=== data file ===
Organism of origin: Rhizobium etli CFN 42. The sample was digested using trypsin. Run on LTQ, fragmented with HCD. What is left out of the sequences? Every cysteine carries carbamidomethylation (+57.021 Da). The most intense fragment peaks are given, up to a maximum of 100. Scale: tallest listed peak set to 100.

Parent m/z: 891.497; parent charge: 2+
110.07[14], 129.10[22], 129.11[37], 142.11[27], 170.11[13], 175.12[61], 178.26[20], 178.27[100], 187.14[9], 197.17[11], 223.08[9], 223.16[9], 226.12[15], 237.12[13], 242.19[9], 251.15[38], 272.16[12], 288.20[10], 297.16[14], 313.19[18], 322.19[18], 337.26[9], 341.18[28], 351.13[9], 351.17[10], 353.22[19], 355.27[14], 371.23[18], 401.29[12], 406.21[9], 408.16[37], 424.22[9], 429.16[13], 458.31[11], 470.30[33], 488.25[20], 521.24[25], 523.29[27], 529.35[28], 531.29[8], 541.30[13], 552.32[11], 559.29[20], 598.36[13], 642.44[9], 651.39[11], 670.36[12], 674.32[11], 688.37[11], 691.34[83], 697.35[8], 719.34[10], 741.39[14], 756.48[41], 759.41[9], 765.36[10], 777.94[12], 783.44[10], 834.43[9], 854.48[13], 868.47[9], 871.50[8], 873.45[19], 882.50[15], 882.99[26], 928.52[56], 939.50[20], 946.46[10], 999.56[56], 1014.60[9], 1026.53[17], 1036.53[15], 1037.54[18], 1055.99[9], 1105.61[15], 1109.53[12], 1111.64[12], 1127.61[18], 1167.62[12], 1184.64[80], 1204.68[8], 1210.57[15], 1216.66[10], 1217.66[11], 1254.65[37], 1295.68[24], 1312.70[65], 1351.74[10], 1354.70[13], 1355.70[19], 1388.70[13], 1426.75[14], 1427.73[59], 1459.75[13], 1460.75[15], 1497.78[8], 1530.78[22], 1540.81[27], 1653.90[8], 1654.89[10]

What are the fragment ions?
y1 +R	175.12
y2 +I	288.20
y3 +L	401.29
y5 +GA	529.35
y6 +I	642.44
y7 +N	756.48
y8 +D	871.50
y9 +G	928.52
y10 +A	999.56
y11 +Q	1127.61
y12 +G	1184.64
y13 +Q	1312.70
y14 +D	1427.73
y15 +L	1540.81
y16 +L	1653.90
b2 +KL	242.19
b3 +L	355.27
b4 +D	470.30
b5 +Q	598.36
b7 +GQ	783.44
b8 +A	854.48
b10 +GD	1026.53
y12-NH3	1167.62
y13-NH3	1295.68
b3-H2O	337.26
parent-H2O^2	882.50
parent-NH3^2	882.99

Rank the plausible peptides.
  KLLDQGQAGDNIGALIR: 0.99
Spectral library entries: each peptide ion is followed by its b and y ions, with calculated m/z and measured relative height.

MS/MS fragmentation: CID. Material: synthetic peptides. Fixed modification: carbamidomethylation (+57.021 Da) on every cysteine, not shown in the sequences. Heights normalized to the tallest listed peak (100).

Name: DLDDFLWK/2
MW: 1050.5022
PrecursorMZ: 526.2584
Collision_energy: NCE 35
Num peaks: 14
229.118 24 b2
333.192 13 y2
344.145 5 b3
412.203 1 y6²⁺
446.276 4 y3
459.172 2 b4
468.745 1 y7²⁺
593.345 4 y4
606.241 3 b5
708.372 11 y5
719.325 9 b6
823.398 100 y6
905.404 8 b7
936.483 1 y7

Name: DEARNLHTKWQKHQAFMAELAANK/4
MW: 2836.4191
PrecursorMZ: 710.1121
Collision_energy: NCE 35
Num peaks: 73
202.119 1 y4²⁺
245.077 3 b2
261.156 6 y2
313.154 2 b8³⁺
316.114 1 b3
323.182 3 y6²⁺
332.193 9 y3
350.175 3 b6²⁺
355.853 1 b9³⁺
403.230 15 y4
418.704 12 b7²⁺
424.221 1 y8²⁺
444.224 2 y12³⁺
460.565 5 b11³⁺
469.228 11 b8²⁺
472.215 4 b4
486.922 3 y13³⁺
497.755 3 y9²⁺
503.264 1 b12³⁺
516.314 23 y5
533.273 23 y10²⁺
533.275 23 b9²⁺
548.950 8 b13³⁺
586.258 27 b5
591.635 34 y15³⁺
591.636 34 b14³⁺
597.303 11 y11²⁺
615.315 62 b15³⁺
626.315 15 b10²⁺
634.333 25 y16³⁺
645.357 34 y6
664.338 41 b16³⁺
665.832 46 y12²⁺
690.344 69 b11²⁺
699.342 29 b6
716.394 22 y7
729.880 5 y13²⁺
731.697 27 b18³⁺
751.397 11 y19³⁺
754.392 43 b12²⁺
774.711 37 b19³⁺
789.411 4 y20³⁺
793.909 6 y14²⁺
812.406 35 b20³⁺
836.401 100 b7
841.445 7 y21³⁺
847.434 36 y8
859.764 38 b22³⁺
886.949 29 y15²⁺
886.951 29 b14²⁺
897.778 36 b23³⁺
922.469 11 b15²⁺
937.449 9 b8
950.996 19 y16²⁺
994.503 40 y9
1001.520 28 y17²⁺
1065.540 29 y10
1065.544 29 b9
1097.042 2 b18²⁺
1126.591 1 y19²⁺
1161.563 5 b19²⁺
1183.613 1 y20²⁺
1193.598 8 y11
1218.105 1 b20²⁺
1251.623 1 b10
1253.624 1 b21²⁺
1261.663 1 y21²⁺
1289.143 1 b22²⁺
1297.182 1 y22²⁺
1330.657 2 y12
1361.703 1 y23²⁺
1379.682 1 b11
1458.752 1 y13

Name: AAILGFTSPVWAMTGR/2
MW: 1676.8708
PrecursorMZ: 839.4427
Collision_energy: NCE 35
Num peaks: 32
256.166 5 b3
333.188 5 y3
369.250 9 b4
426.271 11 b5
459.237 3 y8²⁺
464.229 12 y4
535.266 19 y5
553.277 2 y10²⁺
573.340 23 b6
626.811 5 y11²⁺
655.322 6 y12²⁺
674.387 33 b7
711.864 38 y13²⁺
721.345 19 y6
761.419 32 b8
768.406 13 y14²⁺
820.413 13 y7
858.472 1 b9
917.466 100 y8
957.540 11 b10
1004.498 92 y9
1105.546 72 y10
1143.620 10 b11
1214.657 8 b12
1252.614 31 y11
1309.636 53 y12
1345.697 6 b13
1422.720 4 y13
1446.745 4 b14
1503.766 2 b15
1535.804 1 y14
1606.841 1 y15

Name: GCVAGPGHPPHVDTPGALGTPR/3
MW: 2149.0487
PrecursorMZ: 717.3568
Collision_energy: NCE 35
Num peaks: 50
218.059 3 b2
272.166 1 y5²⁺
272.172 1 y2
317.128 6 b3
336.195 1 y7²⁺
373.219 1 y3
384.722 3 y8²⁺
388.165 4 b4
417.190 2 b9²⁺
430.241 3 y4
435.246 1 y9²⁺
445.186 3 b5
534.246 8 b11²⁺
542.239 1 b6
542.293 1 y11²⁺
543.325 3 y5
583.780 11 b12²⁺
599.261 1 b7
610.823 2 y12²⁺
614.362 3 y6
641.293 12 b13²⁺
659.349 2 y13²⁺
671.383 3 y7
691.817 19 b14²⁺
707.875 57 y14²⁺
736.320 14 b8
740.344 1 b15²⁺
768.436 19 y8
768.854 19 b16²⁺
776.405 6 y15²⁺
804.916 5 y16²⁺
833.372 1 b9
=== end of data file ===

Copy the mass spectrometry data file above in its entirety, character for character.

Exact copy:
Organism of origin: Rhizobium etli CFN 42. The sample was digested using trypsin. Run on LTQ, fragmented with HCD. What is left out of the sequences? Every cysteine carries carbamidomethylation (+57.021 Da). The most intense fragment peaks are given, up to a maximum of 100. Scale: tallest listed peak set to 100.

Parent m/z: 891.497; parent charge: 2+
110.07[14], 129.10[22], 129.11[37], 142.11[27], 170.11[13], 175.12[61], 178.26[20], 178.27[100], 187.14[9], 197.17[11], 223.08[9], 223.16[9], 226.12[15], 237.12[13], 242.19[9], 251.15[38], 272.16[12], 288.20[10], 297.16[14], 313.19[18], 322.19[18], 337.26[9], 341.18[28], 351.13[9], 351.17[10], 353.22[19], 355.27[14], 371.23[18], 401.29[12], 406.21[9], 408.16[37], 424.22[9], 429.16[13], 458.31[11], 470.30[33], 488.25[20], 521.24[25], 523.29[27], 529.35[28], 531.29[8], 541.30[13], 552.32[11], 559.29[20], 598.36[13], 642.44[9], 651.39[11], 670.36[12], 674.32[11], 688.37[11], 691.34[83], 697.35[8], 719.34[10], 741.39[14], 756.48[41], 759.41[9], 765.36[10], 777.94[12], 783.44[10], 834.43[9], 854.48[13], 868.47[9], 871.50[8], 873.45[19], 882.50[15], 882.99[26], 928.52[56], 939.50[20], 946.46[10], 999.56[56], 1014.60[9], 1026.53[17], 1036.53[15], 1037.54[18], 1055.99[9], 1105.61[15], 1109.53[12], 1111.64[12], 1127.61[18], 1167.62[12], 1184.64[80], 1204.68[8], 1210.57[15], 1216.66[10], 1217.66[11], 1254.65[37], 1295.68[24], 1312.70[65], 1351.74[10], 1354.70[13], 1355.70[19], 1388.70[13], 1426.75[14], 1427.73[59], 1459.75[13], 1460.75[15], 1497.78[8], 1530.78[22], 1540.81[27], 1653.90[8], 1654.89[10]

What are the fragment ions?
y1 +R	175.12
y2 +I	288.20
y3 +L	401.29
y5 +GA	529.35
y6 +I	642.44
y7 +N	756.48
y8 +D	871.50
y9 +G	928.52
y10 +A	999.56
y11 +Q	1127.61
y12 +G	1184.64
y13 +Q	1312.70
y14 +D	1427.73
y15 +L	1540.81
y16 +L	1653.90
b2 +KL	242.19
b3 +L	355.27
b4 +D	470.30
b5 +Q	598.36
b7 +GQ	783.44
b8 +A	854.48
b10 +GD	1026.53
y12-NH3	1167.62
y13-NH3	1295.68
b3-H2O	337.26
parent-H2O^2	882.50
parent-NH3^2	882.99

Rank the plausible peptides.
  KLLDQGQAGDNIGALIR: 0.99
Spectral library entries: each peptide ion is followed by its b and y ions, with calculated m/z and measured relative height.

MS/MS fragmentation: CID. Material: synthetic peptides. Fixed modification: carbamidomethylation (+57.021 Da) on every cysteine, not shown in the sequences. Heights normalized to the tallest listed peak (100).

Name: DLDDFLWK/2
MW: 1050.5022
PrecursorMZ: 526.2584
Collision_energy: NCE 35
Num peaks: 14
229.118 24 b2
333.192 13 y2
344.145 5 b3
412.203 1 y6²⁺
446.276 4 y3
459.172 2 b4
468.745 1 y7²⁺
593.345 4 y4
606.241 3 b5
708.372 11 y5
719.325 9 b6
823.398 100 y6
905.404 8 b7
936.483 1 y7

Name: DEARNLHTKWQKHQAFMAELAANK/4
MW: 2836.4191
PrecursorMZ: 710.1121
Collision_energy: NCE 35
Num peaks: 73
202.119 1 y4²⁺
245.077 3 b2
261.156 6 y2
313.154 2 b8³⁺
316.114 1 b3
323.182 3 y6²⁺
332.193 9 y3
350.175 3 b6²⁺
355.853 1 b9³⁺
403.230 15 y4
418.704 12 b7²⁺
424.221 1 y8²⁺
444.224 2 y12³⁺
460.565 5 b11³⁺
469.228 11 b8²⁺
472.215 4 b4
486.922 3 y13³⁺
497.755 3 y9²⁺
503.264 1 b12³⁺
516.314 23 y5
533.273 23 y10²⁺
533.275 23 b9²⁺
548.950 8 b13³⁺
586.258 27 b5
591.635 34 y15³⁺
591.636 34 b14³⁺
597.303 11 y11²⁺
615.315 62 b15³⁺
626.315 15 b10²⁺
634.333 25 y16³⁺
645.357 34 y6
664.338 41 b16³⁺
665.832 46 y12²⁺
690.344 69 b11²⁺
699.342 29 b6
716.394 22 y7
729.880 5 y13²⁺
731.697 27 b18³⁺
751.397 11 y19³⁺
754.392 43 b12²⁺
774.711 37 b19³⁺
789.411 4 y20³⁺
793.909 6 y14²⁺
812.406 35 b20³⁺
836.401 100 b7
841.445 7 y21³⁺
847.434 36 y8
859.764 38 b22³⁺
886.949 29 y15²⁺
886.951 29 b14²⁺
897.778 36 b23³⁺
922.469 11 b15²⁺
937.449 9 b8
950.996 19 y16²⁺
994.503 40 y9
1001.520 28 y17²⁺
1065.540 29 y10
1065.544 29 b9
1097.042 2 b18²⁺
1126.591 1 y19²⁺
1161.563 5 b19²⁺
1183.613 1 y20²⁺
1193.598 8 y11
1218.105 1 b20²⁺
1251.623 1 b10
1253.624 1 b21²⁺
1261.663 1 y21²⁺
1289.143 1 b22²⁺
1297.182 1 y22²⁺
1330.657 2 y12
1361.703 1 y23²⁺
1379.682 1 b11
1458.752 1 y13

Name: AAILGFTSPVWAMTGR/2
MW: 1676.8708
PrecursorMZ: 839.4427
Collision_energy: NCE 35
Num peaks: 32
256.166 5 b3
333.188 5 y3
369.250 9 b4
426.271 11 b5
459.237 3 y8²⁺
464.229 12 y4
535.266 19 y5
553.277 2 y10²⁺
573.340 23 b6
626.811 5 y11²⁺
655.322 6 y12²⁺
674.387 33 b7
711.864 38 y13²⁺
721.345 19 y6
761.419 32 b8
768.406 13 y14²⁺
820.413 13 y7
858.472 1 b9
917.466 100 y8
957.540 11 b10
1004.498 92 y9
1105.546 72 y10
1143.620 10 b11
1214.657 8 b12
1252.614 31 y11
1309.636 53 y12
1345.697 6 b13
1422.720 4 y13
1446.745 4 b14
1503.766 2 b15
1535.804 1 y14
1606.841 1 y15

Name: GCVAGPGHPPHVDTPGALGTPR/3
MW: 2149.0487
PrecursorMZ: 717.3568
Collision_energy: NCE 35
Num peaks: 50
218.059 3 b2
272.166 1 y5²⁺
272.172 1 y2
317.128 6 b3
336.195 1 y7²⁺
373.219 1 y3
384.722 3 y8²⁺
388.165 4 b4
417.190 2 b9²⁺
430.241 3 y4
435.246 1 y9²⁺
445.186 3 b5
534.246 8 b11²⁺
542.239 1 b6
542.293 1 y11²⁺
543.325 3 y5
583.780 11 b12²⁺
599.261 1 b7
610.823 2 y12²⁺
614.362 3 y6
641.293 12 b13²⁺
659.349 2 y13²⁺
671.383 3 y7
691.817 19 b14²⁺
707.875 57 y14²⁺
736.320 14 b8
740.344 1 b15²⁺
768.436 19 y8
768.854 19 b16²⁺
776.405 6 y15²⁺
804.916 5 y16²⁺
833.372 1 b9